Brachial Plexus Injury

To know about a brachial plexus injury, we need to first know as to what is brachial plexus? The brachial plexus forms a complex setup of nerves the function of which is to send signals from the spine to the hand and shoulder. A brachial plexus injury is said to occur when these setup of nerves are these nerves are stretched or torn. This can happen when the shoulder is pressed down and the head is pushed away from the shoulder. These injuries commonly occur with contact sports but may also occur with MVAs or falls. Some infants incur brachial plexus injury during birth. Medical conditions like inflammation or tumors can affect these nerves. If the injury is very small then generally it gets better without any treatment but serious injuries require surgery.


Symptoms of Brachial Plexus Injury

The symptoms of a brachial plexus injury depend upon the location and whether the injury incurred is severe or not.

In The Case Of a Small Injury Which Can Occur With Contact Sports the Following Symptoms Can Be Observed

  • Electric shock sensation shooting down the hand.
  • Numbness and weakness of the hand.

Generally they happen only for a matter of minutes but for some people they can last longer.

In The Case Of Severe Injuries Occurring As A Result Of the Nerves Being Torn, the Symptoms That Can Be Observed Are

  • Inability to use shoulder and elbow muscles.
  • The inability to use the fingers
  • Lack of motion and sensation of the arm.
  • Excruciating pain

Causes of Brachial Plexus Injury

As discussed above, injury to the nerves occur when the shoulder is forced down and the neck is moved away from the shoulder causing the nerves to stretch causing injury to the nerves.

Brachial Plexus Injury Can Result In the Ways Illustrated Below

  • Contact Sports: The injury occurs when the nerves are stretched beyond their capacity in the case of colliding with other players while playing thus injuring the brachial plexus nerve.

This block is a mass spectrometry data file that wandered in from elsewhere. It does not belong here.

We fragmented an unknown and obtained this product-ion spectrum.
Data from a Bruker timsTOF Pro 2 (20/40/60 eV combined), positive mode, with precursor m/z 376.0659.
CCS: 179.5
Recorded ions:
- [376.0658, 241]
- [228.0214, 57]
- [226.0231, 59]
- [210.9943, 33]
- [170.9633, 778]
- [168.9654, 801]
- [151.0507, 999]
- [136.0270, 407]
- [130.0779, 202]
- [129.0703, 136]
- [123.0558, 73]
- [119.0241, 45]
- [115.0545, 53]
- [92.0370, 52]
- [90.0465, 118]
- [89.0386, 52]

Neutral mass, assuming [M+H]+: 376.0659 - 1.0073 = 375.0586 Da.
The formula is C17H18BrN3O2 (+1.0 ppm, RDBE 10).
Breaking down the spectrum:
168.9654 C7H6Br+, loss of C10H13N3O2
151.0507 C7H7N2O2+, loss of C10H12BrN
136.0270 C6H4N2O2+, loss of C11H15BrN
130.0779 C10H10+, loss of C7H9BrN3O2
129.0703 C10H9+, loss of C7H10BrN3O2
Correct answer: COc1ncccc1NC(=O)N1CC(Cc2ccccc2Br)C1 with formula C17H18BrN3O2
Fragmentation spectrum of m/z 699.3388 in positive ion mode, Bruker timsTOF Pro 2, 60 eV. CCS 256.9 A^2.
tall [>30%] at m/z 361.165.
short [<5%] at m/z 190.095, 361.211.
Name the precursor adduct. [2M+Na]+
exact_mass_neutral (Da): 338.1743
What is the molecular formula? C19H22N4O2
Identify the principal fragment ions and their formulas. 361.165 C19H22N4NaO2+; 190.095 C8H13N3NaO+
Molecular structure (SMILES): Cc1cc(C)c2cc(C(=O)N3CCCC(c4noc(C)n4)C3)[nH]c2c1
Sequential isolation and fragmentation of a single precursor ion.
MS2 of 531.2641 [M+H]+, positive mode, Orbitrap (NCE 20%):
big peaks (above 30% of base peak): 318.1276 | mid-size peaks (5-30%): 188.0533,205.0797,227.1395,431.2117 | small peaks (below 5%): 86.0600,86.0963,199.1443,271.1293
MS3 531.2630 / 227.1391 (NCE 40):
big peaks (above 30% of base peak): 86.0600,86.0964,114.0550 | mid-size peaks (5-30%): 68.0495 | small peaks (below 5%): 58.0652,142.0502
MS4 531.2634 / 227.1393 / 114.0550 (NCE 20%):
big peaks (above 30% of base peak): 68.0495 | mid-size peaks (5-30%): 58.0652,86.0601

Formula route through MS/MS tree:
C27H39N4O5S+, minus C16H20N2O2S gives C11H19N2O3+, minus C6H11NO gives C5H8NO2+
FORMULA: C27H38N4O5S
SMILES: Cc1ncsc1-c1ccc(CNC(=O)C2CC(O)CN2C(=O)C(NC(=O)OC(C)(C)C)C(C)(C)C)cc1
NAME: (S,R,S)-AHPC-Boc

• Difficulty with Birth: Infants suffer from this injury due to problems during delivery. For example, if there is a breech presentation or prolonged labor. In this scenario, the baby's shoulder gets stuck in the birth canal and the nerves may get injured in order to get the shoulder free.
  • Trauma: MVAs can also cause brachial plexus injury.

Diagnosis of Brachial Plexus Injury

The following investigations are carried out for the diagnosis of a brachial plexus injury

  • EMG/Nerve Conduction Tests: This test is used to check the state of the nerves. Needle electrodes are put into the muscles and the test provides data on the response of the muscle with stimulation of the nerves. The nerve conduction study gives data on how fast the impulses are passed through the nerve.
  • MRI: MRI gives us information on the extent of the damage, if any, to the brachial plexus nerves.
  • CT Myelogram: In this contrast is injected to view the spinal cord and the nerve roots in detail to identify any damage in injury.

Treatment of Brachial Plexus Injury

Minor stretching of the nerve gets cured by itself but in the case of severe injury surgery is required in order to improve the function of the nerves.

The Forms of Surgery That Are Conducted For Severe Cases of Brachial Plexus Injury Are As Following

  • Nerve Graft: This procedure deals with the removal of injured area of the brachial plexus and replacing them with nerves from other parts of the body
  • Nerve Transfer: This procedure is done when the nerve is completely torn from the spinal cord. A redundant nerve which is still connected to the spinal cord is taken and is used as a bridge between the spinal cord and the nerve that is completely cut off from the spinal cord.
  • Muscle Transfer: This is a procedure in which a redundant muscle is moved from some other part of the body into the area of the brachial plexus.

Since there is excruciating pain from this injury, pain control becomes important. Opioid medications are typically used immediately after the injury to control pain. TENS unit is also used for pain control.

Written, Edited or Reviewed By:


Last Modified On: July 9, 2014

Pain Assist Inc.

Pramod Kerkar
  Note: Information provided is not a substitute for physician, hospital or any form of medical care. Examination and Investigation is necessary for correct diagnosis.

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